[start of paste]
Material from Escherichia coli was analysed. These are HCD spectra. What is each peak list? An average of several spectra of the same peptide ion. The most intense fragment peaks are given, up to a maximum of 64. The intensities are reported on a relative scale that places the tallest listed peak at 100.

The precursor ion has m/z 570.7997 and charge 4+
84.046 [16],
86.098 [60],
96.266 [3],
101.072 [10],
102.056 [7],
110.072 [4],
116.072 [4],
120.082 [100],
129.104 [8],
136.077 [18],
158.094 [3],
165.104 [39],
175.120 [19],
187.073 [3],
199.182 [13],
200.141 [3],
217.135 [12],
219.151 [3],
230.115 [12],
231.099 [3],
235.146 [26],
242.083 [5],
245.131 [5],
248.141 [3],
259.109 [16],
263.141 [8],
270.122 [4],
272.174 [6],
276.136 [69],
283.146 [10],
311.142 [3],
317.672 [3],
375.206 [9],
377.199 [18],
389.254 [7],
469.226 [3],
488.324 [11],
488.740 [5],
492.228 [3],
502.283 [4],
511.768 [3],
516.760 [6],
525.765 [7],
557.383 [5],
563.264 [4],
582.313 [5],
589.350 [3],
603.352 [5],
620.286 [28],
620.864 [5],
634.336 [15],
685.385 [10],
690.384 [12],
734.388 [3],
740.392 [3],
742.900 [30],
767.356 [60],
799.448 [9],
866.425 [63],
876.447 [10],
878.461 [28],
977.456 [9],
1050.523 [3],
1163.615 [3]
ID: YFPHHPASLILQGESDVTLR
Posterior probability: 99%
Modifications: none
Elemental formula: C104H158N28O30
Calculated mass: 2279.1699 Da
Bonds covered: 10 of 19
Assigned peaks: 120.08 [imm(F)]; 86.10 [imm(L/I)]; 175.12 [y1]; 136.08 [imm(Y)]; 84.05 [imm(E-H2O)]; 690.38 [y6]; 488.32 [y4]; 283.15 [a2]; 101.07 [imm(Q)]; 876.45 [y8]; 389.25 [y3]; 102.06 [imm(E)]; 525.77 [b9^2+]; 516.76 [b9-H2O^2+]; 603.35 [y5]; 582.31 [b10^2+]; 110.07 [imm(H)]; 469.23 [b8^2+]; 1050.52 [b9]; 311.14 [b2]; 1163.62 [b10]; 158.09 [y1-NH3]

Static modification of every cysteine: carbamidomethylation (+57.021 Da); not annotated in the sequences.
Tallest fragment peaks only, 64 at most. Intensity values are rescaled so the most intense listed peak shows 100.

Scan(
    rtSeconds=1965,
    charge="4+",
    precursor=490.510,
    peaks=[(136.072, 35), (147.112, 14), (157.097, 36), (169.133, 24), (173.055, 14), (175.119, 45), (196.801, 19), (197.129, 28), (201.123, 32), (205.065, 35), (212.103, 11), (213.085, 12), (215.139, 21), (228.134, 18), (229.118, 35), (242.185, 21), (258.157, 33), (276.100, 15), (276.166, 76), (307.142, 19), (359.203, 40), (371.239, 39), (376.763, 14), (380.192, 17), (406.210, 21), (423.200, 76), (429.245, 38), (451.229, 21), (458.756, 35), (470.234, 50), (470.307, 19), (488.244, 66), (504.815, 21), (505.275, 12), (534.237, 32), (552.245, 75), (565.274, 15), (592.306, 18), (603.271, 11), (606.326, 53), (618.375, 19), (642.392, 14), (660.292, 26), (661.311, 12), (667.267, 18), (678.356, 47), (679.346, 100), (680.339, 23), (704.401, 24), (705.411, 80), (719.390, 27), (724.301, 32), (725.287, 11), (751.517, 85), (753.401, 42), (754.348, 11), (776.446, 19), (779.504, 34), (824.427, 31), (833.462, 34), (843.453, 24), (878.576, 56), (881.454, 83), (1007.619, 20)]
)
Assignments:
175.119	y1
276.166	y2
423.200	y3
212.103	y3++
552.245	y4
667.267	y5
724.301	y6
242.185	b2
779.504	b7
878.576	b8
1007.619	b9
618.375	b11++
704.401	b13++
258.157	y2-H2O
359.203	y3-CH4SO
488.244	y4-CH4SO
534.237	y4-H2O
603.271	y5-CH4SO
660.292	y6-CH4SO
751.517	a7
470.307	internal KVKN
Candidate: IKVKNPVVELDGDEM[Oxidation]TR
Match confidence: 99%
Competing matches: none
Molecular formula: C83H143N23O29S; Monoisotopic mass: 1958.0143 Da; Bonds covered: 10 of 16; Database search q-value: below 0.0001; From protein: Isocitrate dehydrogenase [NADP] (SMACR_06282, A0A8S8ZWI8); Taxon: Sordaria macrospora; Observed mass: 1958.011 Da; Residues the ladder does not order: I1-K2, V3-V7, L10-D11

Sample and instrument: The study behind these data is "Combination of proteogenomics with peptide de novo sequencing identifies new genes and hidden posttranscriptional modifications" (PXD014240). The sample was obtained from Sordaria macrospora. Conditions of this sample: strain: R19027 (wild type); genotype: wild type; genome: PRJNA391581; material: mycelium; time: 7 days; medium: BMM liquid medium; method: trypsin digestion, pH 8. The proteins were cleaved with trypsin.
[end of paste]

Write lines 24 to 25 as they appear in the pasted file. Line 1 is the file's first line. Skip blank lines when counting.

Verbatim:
242.083 [5],
245.131 [5],